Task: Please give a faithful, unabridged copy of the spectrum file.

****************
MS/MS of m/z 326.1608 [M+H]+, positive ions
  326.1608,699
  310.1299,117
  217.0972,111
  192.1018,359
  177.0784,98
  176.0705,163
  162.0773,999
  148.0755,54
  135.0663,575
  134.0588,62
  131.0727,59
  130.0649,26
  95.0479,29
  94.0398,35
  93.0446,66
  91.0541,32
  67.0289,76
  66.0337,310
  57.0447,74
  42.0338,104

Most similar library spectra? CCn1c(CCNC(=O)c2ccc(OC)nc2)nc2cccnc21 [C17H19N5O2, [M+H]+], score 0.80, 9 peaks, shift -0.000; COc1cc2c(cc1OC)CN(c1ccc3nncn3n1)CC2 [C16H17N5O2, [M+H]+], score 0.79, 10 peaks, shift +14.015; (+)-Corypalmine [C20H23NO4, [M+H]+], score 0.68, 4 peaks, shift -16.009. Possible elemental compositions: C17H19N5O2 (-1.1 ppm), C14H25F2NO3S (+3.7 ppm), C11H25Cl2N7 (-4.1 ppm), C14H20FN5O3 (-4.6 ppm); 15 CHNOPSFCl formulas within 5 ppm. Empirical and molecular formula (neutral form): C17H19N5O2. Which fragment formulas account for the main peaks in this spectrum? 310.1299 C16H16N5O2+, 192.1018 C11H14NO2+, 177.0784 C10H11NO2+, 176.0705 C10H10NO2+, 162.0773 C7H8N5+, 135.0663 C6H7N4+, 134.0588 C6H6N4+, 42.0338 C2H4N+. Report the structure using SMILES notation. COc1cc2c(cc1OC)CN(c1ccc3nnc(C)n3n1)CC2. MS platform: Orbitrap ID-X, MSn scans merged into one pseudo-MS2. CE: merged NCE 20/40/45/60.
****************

MS/MS of m/z 326.1608 [M+H]+, positive ions
  326.1608,699
  310.1299,117
  217.0972,111
  192.1018,359
  177.0784,98
  176.0705,163
  162.0773,999
  148.0755,54
  135.0663,575
  134.0588,62
  131.0727,59
  130.0649,26
  95.0479,29
  94.0398,35
  93.0446,66
  91.0541,32
  67.0289,76
  66.0337,310
  57.0447,74
  42.0338,104

Most similar library spectra? CCn1c(CCNC(=O)c2ccc(OC)nc2)nc2cccnc21 [C17H19N5O2, [M+H]+], score 0.80, 9 peaks, shift -0.000; COc1cc2c(cc1OC)CN(c1ccc3nncn3n1)CC2 [C16H17N5O2, [M+H]+], score 0.79, 10 peaks, shift +14.015; (+)-Corypalmine [C20H23NO4, [M+H]+], score 0.68, 4 peaks, shift -16.009. Possible elemental compositions: C17H19N5O2 (-1.1 ppm), C14H25F2NO3S (+3.7 ppm), C11H25Cl2N7 (-4.1 ppm), C14H20FN5O3 (-4.6 ppm); 15 CHNOPSFCl formulas within 5 ppm. Empirical and molecular formula (neutral form): C17H19N5O2. Which fragment formulas account for the main peaks in this spectrum? 310.1299 C16H16N5O2+, 192.1018 C11H14NO2+, 177.0784 C10H11NO2+, 176.0705 C10H10NO2+, 162.0773 C7H8N5+, 135.0663 C6H7N4+, 134.0588 C6H6N4+, 42.0338 C2H4N+. Report the structure using SMILES notation. COc1cc2c(cc1OC)CN(c1ccc3nnc(C)n3n1)CC2. MS platform: Orbitrap ID-X, MSn scans merged into one pseudo-MS2. CE: merged NCE 20/40/45/60.